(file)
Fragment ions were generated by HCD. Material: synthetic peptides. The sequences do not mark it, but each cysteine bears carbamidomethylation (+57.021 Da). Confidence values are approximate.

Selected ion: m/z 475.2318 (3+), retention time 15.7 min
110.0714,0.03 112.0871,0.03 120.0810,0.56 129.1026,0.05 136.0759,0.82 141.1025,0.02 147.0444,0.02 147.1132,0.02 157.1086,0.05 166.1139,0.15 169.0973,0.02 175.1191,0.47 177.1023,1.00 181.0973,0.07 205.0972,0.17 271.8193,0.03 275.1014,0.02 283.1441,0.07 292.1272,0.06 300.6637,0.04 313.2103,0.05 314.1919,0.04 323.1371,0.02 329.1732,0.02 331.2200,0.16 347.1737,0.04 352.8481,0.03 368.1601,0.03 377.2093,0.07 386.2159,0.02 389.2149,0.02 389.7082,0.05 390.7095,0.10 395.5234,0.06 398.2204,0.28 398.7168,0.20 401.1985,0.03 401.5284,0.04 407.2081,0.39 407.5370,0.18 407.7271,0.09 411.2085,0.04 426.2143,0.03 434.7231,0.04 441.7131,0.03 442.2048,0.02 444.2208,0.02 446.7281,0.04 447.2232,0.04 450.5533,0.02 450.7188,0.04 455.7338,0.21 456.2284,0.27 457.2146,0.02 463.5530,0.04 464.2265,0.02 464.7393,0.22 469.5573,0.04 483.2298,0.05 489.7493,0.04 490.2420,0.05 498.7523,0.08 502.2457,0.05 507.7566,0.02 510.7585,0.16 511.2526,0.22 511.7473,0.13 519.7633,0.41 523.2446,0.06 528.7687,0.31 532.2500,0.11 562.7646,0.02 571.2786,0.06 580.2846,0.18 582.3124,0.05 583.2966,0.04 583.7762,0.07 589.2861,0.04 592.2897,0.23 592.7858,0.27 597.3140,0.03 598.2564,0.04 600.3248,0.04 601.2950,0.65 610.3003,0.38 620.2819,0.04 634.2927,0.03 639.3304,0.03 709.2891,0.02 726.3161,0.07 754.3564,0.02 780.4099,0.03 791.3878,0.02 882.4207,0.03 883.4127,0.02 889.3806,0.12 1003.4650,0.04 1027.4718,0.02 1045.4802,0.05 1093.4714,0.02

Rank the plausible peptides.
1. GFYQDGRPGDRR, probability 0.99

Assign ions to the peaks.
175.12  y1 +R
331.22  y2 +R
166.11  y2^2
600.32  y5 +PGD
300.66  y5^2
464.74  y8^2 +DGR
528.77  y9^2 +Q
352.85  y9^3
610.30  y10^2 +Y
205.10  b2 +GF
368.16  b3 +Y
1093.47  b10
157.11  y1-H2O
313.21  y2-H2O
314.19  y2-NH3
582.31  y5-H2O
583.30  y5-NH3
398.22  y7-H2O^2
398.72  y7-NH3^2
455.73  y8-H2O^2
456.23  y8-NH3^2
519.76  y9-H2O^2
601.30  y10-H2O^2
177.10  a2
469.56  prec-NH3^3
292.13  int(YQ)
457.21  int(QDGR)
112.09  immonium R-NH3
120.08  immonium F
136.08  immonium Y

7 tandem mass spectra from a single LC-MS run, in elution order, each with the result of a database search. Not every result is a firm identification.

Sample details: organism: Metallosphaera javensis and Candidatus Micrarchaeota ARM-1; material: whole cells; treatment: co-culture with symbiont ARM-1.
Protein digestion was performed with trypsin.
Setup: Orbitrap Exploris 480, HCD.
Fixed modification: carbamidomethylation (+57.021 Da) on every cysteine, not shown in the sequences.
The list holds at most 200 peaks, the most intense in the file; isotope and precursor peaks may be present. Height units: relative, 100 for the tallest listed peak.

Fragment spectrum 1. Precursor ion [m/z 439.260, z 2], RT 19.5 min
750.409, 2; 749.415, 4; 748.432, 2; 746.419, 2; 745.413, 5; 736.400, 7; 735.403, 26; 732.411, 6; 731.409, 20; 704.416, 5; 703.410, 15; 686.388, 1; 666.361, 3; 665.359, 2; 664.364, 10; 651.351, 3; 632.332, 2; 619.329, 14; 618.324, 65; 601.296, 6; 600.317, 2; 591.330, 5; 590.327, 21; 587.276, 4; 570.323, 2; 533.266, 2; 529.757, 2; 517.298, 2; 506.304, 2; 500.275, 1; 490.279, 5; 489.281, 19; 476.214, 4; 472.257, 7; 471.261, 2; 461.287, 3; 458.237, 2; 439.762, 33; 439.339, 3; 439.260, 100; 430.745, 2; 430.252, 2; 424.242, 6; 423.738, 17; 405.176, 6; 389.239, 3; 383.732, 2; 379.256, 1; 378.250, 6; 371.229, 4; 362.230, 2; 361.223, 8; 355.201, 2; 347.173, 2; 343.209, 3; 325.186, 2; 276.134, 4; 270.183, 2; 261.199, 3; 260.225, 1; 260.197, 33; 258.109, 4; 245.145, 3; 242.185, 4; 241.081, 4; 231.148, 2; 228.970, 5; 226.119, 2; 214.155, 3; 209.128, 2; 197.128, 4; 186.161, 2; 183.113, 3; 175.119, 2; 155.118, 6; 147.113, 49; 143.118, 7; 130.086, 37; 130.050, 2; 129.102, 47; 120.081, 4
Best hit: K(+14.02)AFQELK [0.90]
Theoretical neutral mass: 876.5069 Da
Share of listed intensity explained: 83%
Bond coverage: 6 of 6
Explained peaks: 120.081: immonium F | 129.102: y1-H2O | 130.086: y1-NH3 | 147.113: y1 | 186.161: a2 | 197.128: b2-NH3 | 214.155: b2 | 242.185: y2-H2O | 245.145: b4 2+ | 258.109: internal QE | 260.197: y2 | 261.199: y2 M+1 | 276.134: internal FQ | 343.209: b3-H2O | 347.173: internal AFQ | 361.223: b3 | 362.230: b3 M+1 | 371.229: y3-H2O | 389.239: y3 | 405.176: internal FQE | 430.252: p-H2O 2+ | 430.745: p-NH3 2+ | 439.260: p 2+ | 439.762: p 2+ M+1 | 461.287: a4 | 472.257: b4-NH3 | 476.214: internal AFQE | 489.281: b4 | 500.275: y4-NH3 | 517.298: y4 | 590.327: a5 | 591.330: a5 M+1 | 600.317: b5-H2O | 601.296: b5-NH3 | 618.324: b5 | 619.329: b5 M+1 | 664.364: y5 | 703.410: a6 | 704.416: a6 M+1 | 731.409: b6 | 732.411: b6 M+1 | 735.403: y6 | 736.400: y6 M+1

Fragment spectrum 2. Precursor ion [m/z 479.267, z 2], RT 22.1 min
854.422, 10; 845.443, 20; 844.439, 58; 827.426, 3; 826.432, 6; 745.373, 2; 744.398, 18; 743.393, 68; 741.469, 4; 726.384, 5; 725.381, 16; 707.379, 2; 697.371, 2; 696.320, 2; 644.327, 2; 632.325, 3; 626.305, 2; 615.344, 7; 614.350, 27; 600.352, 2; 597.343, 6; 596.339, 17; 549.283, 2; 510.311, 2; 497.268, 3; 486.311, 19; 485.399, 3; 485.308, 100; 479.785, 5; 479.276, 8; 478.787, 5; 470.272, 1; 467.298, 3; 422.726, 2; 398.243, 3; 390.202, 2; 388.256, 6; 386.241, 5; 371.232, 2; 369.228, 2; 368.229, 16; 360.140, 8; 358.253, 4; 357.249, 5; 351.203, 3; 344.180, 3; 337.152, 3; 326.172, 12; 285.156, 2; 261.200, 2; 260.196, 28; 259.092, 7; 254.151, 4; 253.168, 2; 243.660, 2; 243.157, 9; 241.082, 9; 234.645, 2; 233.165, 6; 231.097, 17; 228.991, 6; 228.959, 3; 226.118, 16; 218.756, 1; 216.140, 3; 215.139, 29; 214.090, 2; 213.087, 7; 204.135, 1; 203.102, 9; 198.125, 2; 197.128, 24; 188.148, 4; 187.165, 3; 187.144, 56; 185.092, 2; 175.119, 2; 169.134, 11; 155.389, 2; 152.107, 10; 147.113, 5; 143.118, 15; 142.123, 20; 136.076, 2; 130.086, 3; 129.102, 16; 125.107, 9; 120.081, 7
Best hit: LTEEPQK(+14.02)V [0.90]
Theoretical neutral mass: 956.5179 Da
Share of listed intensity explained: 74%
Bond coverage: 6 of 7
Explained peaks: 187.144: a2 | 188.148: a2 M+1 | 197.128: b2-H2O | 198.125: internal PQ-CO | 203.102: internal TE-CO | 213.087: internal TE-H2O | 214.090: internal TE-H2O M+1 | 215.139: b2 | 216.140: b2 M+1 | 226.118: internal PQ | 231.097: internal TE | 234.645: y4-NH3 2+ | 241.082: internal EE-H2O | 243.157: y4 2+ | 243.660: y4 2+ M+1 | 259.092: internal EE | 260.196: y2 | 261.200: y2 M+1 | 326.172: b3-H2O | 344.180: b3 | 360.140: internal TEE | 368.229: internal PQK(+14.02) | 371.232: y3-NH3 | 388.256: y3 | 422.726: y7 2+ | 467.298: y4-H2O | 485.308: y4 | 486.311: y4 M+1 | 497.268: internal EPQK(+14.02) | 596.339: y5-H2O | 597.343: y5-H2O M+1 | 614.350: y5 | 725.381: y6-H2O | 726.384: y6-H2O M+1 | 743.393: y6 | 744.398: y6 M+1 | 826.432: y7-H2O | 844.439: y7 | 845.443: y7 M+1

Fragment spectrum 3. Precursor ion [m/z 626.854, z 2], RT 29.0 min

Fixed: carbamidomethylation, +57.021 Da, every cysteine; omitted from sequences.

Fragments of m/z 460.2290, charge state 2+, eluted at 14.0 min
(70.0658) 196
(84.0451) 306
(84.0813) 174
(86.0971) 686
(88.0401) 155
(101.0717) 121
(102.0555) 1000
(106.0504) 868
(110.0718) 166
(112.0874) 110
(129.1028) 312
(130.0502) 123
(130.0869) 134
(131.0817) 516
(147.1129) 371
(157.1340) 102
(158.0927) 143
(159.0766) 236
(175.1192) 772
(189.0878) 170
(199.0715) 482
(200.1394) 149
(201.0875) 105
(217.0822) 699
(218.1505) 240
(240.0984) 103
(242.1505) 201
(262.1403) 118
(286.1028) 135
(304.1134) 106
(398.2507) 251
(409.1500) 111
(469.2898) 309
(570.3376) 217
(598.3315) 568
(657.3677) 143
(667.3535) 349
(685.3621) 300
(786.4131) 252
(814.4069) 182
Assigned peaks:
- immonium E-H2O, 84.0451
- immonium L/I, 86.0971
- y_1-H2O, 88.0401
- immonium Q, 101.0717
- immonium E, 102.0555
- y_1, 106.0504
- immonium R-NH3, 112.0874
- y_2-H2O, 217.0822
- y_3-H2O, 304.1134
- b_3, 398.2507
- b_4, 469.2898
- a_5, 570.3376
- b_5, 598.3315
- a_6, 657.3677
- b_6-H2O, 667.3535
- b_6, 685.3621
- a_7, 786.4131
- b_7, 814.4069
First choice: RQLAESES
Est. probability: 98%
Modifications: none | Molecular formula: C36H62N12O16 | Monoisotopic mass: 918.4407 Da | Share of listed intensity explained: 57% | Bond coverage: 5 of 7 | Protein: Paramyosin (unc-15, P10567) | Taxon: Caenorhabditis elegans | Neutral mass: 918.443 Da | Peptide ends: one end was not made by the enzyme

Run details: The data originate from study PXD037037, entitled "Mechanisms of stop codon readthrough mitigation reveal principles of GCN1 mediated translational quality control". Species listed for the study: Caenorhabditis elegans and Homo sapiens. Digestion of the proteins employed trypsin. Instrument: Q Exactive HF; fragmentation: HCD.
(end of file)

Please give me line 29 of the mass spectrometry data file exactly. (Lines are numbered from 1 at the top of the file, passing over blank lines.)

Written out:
601.30  y10-H2O^2